FWO Archives: Gioachino Rossini's "Barber of Seville" (2016 Festival)
Count Almaviva comes in disguise to the house of Doctor Bartolo and serenades Rosina, whom Bartolo keeps confined to the house. Figaro the barber, who knows all the town's secrets and scandals, explains to Almaviva that Rosina is Bartolo's ward, not his daughter, and that the doctor intends to marry her. Figaro devises a plan: the count will disguise himself as a drunken soldier with orders to be quartered at Bartolo's house so that he may gain access to the girl. Almaviva is excited and Figaro looks forward to a nice cash pay-off.
Rosina reflects on the voice that has enchanted her and resolves to use her considerable wiles to meet the man it belongs to-as Almaviva has led her to believe, a poor student
named Lindoro. Bartolo appears with Rosina's music master, Don Basilio. Basilio warns Bartolo that Count Almaviva, who has made known his admiration for Rosina, has been seen in Seville. Bartolo decides to marry Rosina immediately. Figaro, who has overheard the plot, warns Rosina and promises to deliver a note from her to Lindoro. Bartolo suspects that Rosina has indeed written a letter, but she outwits him at every turn. Bartolo warns her not to trifle with him.
Almaviva arrives, creating a ruckus in his disguise as a drunken soldier, and secretly passes Rosina his own note. Bartolo is infuriated by the stranger's behavior and claims that he has an official exemption from billeting soldiers. Figaro announces that a crowd has gathered in the street, curious about the noise. The civil guard bursts in to arrest Almaviva, but when he secretly reveals his true identity to the captain he is instantly released. Everyone except Figaro is amazed by this turn of events.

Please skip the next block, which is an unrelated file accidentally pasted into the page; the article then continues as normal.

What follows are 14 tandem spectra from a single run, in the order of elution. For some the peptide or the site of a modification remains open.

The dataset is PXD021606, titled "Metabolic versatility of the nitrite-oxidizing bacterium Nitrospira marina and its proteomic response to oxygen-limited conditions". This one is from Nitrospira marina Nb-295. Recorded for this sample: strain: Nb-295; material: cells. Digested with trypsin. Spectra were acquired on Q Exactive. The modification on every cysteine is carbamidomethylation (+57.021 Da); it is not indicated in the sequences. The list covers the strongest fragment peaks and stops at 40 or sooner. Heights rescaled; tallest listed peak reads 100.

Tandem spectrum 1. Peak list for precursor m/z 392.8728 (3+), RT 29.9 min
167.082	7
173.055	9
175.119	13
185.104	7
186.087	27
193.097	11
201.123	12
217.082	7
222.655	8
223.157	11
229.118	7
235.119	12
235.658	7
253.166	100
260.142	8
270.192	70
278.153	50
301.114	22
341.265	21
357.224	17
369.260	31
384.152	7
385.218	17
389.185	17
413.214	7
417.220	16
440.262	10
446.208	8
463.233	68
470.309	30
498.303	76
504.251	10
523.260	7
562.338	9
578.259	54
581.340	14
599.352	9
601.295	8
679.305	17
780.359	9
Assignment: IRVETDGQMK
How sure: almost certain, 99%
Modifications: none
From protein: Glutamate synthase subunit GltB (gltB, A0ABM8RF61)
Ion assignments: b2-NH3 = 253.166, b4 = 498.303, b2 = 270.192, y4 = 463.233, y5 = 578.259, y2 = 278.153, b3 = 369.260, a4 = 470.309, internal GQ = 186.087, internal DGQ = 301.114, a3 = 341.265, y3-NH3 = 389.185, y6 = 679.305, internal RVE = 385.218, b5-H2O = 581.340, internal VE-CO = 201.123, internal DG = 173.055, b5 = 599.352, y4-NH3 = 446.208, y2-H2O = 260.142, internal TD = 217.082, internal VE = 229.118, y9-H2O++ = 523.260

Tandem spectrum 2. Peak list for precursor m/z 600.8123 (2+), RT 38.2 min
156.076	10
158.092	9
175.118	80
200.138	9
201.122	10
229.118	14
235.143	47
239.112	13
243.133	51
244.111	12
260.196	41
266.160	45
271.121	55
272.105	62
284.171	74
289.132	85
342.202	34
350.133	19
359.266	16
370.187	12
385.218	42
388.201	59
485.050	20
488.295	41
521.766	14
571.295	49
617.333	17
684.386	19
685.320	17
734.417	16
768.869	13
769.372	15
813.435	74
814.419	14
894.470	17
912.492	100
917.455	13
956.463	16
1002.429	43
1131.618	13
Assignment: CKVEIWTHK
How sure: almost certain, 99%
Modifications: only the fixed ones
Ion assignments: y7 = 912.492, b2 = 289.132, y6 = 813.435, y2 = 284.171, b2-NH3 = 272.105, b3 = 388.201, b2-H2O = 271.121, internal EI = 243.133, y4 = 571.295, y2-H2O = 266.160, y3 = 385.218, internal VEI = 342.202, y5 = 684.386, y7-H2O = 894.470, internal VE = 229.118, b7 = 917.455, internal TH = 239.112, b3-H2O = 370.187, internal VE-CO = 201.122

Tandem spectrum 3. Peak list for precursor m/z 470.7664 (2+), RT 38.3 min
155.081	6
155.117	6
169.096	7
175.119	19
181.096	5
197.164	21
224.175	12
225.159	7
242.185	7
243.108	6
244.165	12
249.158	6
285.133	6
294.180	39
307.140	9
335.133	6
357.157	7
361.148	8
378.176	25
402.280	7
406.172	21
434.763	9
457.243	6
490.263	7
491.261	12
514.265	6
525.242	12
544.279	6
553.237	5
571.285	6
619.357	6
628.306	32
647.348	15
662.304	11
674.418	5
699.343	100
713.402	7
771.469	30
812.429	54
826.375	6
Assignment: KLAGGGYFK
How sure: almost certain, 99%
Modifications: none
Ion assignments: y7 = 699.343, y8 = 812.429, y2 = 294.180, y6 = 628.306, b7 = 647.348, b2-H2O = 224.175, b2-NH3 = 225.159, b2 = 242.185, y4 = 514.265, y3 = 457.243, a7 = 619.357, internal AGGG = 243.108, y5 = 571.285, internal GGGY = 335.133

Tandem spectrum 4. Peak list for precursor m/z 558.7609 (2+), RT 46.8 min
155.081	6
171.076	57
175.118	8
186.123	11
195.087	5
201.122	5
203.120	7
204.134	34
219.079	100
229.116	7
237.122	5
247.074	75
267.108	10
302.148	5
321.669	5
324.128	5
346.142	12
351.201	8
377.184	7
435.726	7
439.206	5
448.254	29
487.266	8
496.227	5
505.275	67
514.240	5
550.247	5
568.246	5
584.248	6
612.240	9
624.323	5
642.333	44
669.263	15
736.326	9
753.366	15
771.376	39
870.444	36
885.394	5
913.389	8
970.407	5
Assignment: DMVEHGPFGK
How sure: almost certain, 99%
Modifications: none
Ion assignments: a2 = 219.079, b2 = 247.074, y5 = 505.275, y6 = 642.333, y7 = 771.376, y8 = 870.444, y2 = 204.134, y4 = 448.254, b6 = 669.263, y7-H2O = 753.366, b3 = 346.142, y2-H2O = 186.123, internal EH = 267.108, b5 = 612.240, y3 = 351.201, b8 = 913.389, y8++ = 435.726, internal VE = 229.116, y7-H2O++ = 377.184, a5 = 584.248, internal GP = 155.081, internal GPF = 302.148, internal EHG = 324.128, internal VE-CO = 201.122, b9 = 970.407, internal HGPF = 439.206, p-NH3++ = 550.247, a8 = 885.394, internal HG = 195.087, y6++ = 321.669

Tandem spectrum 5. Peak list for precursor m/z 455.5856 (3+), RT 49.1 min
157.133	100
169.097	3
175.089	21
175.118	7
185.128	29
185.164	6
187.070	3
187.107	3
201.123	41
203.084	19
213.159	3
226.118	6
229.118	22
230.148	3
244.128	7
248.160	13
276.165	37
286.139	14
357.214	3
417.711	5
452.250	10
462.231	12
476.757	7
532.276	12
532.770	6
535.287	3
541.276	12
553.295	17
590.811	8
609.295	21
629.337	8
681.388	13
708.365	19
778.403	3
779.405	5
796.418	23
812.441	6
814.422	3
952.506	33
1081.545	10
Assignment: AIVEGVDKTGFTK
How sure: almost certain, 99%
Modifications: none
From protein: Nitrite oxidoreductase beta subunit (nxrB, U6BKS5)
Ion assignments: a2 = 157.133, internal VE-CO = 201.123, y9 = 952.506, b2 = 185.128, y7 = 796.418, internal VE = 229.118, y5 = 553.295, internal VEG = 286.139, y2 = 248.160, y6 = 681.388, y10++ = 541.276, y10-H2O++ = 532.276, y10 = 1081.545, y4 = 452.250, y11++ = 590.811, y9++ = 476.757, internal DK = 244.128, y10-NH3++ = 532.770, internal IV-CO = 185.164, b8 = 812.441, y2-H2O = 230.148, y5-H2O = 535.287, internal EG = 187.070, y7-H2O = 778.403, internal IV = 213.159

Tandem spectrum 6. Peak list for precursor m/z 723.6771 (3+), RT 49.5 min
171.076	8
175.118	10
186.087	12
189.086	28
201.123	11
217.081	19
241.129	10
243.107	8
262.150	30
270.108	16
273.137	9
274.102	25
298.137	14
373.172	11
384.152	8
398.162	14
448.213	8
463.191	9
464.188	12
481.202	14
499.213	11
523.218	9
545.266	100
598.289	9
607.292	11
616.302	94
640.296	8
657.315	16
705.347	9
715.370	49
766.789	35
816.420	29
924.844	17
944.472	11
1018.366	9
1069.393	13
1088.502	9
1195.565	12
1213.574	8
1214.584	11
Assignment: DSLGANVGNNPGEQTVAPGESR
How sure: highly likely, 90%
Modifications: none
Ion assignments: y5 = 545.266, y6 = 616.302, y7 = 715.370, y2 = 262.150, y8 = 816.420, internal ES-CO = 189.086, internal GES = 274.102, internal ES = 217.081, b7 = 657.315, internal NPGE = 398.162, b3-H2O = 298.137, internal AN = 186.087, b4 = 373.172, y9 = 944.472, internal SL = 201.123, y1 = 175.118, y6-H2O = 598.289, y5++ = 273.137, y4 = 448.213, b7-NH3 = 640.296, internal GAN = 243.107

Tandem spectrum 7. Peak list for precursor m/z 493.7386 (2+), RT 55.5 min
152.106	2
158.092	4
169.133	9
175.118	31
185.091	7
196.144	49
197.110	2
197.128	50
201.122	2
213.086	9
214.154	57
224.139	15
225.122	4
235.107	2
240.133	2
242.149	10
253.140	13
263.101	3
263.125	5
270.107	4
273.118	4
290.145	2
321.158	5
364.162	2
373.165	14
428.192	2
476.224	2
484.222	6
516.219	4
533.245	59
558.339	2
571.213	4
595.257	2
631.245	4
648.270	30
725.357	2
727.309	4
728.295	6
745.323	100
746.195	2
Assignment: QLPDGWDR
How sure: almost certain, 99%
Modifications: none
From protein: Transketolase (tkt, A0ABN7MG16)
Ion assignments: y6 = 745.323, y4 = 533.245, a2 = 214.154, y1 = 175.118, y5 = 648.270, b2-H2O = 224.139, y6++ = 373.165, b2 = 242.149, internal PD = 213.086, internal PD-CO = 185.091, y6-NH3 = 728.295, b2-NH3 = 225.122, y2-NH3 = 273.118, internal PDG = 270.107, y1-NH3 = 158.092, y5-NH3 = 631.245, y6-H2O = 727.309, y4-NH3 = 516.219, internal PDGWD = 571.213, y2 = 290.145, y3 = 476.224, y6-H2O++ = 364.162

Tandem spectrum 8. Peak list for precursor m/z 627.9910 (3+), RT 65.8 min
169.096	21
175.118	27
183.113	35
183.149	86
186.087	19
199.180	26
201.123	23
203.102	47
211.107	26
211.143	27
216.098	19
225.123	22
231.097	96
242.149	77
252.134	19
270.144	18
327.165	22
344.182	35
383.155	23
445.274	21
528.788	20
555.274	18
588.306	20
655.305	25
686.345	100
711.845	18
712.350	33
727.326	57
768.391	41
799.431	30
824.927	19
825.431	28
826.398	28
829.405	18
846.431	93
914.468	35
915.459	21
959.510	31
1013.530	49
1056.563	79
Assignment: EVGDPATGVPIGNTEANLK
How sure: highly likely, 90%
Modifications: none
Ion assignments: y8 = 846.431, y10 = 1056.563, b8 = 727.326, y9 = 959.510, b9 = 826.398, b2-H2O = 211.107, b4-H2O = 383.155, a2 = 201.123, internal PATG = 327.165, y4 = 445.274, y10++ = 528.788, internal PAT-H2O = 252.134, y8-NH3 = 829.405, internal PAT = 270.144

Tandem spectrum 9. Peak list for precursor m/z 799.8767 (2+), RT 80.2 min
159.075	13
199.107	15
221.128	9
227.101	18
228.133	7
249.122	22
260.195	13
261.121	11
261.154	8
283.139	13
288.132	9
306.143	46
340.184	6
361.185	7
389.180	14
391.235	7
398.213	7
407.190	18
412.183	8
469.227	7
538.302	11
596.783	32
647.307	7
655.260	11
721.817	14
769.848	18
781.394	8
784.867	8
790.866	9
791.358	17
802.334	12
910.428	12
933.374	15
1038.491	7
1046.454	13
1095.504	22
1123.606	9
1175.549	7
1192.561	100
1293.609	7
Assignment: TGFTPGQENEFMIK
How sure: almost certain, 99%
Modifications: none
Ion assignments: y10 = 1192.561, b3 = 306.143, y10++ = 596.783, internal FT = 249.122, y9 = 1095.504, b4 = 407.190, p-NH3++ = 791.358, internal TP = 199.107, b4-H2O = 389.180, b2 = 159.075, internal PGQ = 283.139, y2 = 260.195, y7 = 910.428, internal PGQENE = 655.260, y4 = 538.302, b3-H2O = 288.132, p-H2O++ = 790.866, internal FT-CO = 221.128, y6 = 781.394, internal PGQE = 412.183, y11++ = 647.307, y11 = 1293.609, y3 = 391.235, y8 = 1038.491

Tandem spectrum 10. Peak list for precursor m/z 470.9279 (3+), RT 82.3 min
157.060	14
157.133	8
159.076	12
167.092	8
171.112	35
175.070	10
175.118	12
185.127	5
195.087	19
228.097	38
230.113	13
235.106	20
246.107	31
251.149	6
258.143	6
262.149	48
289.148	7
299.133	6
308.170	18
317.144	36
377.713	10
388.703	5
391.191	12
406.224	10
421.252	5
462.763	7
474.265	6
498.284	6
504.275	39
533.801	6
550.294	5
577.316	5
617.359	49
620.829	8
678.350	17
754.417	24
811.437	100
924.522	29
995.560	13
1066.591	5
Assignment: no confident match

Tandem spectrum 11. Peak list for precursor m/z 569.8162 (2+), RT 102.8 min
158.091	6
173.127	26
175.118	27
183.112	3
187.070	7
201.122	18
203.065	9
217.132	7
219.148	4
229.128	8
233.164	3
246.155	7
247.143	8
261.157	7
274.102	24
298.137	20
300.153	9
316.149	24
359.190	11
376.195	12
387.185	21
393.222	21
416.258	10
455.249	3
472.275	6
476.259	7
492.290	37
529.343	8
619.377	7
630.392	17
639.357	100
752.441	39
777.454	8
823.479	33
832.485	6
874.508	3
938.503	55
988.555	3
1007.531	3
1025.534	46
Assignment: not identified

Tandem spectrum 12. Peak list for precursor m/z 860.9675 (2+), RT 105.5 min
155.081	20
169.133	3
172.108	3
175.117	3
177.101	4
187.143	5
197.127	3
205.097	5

Bartolo suspects that the "soldier" was a spy planted by Almaviva. The count returns, this time disguised as Don Alonso, a music teacher and student of Don Basilio, to give Rosina her singing lesson in place of Basilio, who, he says, is ill at home. "Don Alonso" then tells Bartolo that he is staying at the same inn as Almaviva and has found a letter from Rosina. He offers to tell her that it was given to him by another woman, seemingly to prove that Lindoro is toying with Rosina on Almaviva's behalf. This convinces Bartolo that "Don Alonso" is indeed a student of the scheming Basilio, and he allows him to give Rosina her lesso n. With Bartolo dozing off, Almaviva and Rosina declare their love.
Figaro arrives to give Bartolo his shave and manages to snatch the key that opens the doors to Rosina 's balcony. Suddenly Basilio shows up looking perfectly healthy. Almaviva, Rosina, and Figaro convince him with a quick bribe that he is sick with scarlet fever and must go home at once. While Bartolo gets his shave, Almaviva plots with Rosina to elope that night. But the doctor overhears them and furiously realizes he has been tricked again. Everyone disperses.
Bartolo summons Basilio, telling him to bring a notary so Bartolo can marry Rosina that very night. Bartolo then shows Rosina her letter to Lindoro, which seems to prove that he is in league with Almaviva. Heartbroken and convinced that she has been deceived, Rosina agrees to marry Bartolo. A thunderstorm passes. Figaro and the count climb a ladder to Rosina's balcony and let themselves in with the key. Rosina appears and confronts Lindoro, who finally reveals his true identity as Almaviva. Basilio shows up with the notary. Bribed and threatened, he agrees to be a witness to the marriage of Rosina and Almaviva. Bartolo arrives with soldiers, but it is too late. He accepts that he has been beaten, and Figaro, Rosina, and the count celebrate their good fortune.